Tuesday, August 31, 2010

Cooker or Stove

When I was reading the British version of "Country Home" I noticed that stoves were used for heating, so you all call what you cook on a "cooker". Hmmm, sounds logical. You call them "cookers" even if they are the electric or gas turn on/turn off type? We call what we cook on a stove and we can have a stove to heat with, too, but they are not the same thing, confusing. I love reading all about it. I'm a nut on information, not anything useful mind you, just nosy I suppose. Thanks for answering my questions. Now I have another, when I watch the imported British T.V. shows I see small refrigerators, under the counter. Is this typical?

Sunday, August 29, 2010

Soooo Tired

Hi Guys, I am so tired, all I have been doing is sleeping and trying to get e-mails out. Katie walks just about everywhere and very fast, I can't blame her she learned from me. As soon as the kids started walking that's what they did, no carriages or strollers. But now I need a stroller! She keeps in shape with all that walking, I should do more.

I've finished a customized Farm Wing for a miniaturist in England.

Customized, my patterns, your fabric or your choice of fabric.

I also have a Santa chair finished for this Christmas season.

Do you see the rug under the Farm Wing? It's a "cheater" rug using the suede paper from www.dragonflyintl.com. You can't tell it's not a braided rug unless you reach out and touch it.


Thursday, August 26, 2010

Katie's Jam

This is some of Katie's Jam, she couldn't wait for the jars to cool until she was busy dolling up the jars. She has the Yo-Yo makers and I think they are so cool. I brought more of my fabric up for her and my box of wider ribbon. I am trying to clean out the things I just won't use anymore, I know she will utilize them.
She is very creative, one day I will have to take pictures of the dolls she used to sculpt, I took a couple up to her, maybe to get her to sculpt again. She is so busy, though.
I have seen the Thorne Rooms, gone twice and I love them. I like them better than the Colleen Moore Castle. I know that the Chicago area has so many shows, it would be fun the arrange a meeting with bloggers that could get to one, wouldn't it!? Will talk to you later, just got in off the train. Kris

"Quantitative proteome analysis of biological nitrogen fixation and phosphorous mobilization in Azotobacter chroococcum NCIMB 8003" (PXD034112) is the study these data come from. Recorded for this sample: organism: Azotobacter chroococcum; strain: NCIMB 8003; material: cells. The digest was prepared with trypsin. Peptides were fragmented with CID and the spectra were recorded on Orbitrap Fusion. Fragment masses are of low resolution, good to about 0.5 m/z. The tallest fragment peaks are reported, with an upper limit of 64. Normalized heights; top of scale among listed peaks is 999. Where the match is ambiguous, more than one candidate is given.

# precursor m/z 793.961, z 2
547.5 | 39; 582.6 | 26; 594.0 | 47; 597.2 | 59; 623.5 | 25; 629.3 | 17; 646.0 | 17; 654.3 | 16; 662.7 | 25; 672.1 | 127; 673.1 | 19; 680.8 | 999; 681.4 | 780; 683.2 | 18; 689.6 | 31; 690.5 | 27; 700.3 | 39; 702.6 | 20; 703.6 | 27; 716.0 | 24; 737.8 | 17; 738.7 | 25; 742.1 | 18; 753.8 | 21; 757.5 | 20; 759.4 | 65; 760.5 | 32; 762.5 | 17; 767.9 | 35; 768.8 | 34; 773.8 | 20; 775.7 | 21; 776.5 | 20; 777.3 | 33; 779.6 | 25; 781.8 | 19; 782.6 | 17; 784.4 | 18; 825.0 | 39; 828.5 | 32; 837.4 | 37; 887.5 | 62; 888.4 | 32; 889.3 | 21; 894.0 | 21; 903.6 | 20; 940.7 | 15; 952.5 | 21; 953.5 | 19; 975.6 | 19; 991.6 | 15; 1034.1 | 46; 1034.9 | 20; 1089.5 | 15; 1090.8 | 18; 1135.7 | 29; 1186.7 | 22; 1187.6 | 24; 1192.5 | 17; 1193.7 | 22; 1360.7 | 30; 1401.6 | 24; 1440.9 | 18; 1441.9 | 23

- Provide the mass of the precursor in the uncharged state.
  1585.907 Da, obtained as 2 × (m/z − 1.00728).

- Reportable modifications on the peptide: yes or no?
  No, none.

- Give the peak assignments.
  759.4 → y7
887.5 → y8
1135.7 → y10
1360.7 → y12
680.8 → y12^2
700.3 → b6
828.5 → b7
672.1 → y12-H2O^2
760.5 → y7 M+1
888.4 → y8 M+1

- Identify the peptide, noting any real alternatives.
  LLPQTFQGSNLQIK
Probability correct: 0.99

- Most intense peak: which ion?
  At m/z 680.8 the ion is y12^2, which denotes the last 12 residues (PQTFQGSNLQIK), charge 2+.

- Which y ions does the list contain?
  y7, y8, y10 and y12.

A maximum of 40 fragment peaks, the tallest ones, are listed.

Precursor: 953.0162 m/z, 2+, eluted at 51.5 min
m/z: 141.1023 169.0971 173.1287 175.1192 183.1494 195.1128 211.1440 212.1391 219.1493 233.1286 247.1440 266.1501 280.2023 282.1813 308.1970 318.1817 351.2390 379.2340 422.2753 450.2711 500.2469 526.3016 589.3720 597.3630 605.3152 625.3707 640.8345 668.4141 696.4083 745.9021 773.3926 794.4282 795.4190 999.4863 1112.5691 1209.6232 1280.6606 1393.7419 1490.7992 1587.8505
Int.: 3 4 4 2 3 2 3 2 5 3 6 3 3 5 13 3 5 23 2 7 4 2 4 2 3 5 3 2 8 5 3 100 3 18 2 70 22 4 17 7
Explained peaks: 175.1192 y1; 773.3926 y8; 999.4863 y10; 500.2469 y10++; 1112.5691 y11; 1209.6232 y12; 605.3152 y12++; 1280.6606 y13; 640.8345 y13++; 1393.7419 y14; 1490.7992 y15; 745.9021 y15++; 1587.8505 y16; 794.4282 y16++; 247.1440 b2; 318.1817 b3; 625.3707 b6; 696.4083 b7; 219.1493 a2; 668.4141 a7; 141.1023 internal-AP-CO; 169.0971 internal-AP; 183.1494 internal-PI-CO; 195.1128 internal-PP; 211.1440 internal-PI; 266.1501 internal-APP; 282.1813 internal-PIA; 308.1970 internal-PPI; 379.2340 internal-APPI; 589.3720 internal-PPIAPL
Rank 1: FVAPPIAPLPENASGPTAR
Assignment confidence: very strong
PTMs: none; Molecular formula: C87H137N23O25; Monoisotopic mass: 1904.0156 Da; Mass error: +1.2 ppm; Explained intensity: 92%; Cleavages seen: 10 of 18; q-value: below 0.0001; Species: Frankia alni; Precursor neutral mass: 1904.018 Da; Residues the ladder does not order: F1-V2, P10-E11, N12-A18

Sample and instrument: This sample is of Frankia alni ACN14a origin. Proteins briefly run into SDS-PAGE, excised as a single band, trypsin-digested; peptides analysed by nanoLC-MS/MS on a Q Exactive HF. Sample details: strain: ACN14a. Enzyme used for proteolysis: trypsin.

Wednesday, August 25, 2010

I'm in Chicago!

I am in Chicago visiting my oldest daughter, Katie. I am on her Apple laptop and loving it. We went to her new Michael's and she took me to her eyeglass place. She wants me to update my look, O.K. I'm an old mom. I love coming up here, I ride the train for about 5 hours. She lives close to Think Small by Rosebud. It's a nice miniature store, and they have a lower level for miniaturists to work on their dollhouses.
We are going to make strawberry jam tomorrow, and then I will ride the train home. I am watching Top Chef and eating Swedish Fish and writing to you all, this is just so much fun.

I was reading her Country Living magazine,(British Edition), it's lovely. I have a question for our English miniaturists . . . .I have researched the Aga range. I think it's neat that it is always on. Are there other ranges like this? Is this called a range or cooker because it is always on? We generally call them stoves, but they turn on and off. Shed a little light on this for me. I suspect the Aga range is expensive.

Joy, I have your settee almost finished, the frame work with the legs needs another coat of finish, I will do that when I get home.

We need to go shopping for strawberries, so I will say talk to you later, Kris

Thursday, August 19, 2010

P.S.S. on Piping Project

I was making piping today and I thought, "Did I say in the directions that piping does not work on all fabrics?" I have added these thoughts at the bottom of the piping project. Piping does not work on all fabrics, you just have to try the fabric out to see if the fabric works. Another thought, sometimes when you are rolling the piping to finish it, try rolling towards you or away from you, which ever is comfortable, to keep the piping from twisting. You can't keep it from twisting. I wish I didn't have to roll it, but after I have pressed it into the glue to seal and then cut it off from the rest of the fabric, the piping can be flat and it has a little edge of fabric left from where the scissors didn't get all of the fabric. As I said, I did add this to the bottom of the project just in case someone runs across it later on. TTYL Kris

Keep checking the Printies Post

Very helpful miniaturists keep adding to the printies post about book pages, keep checking.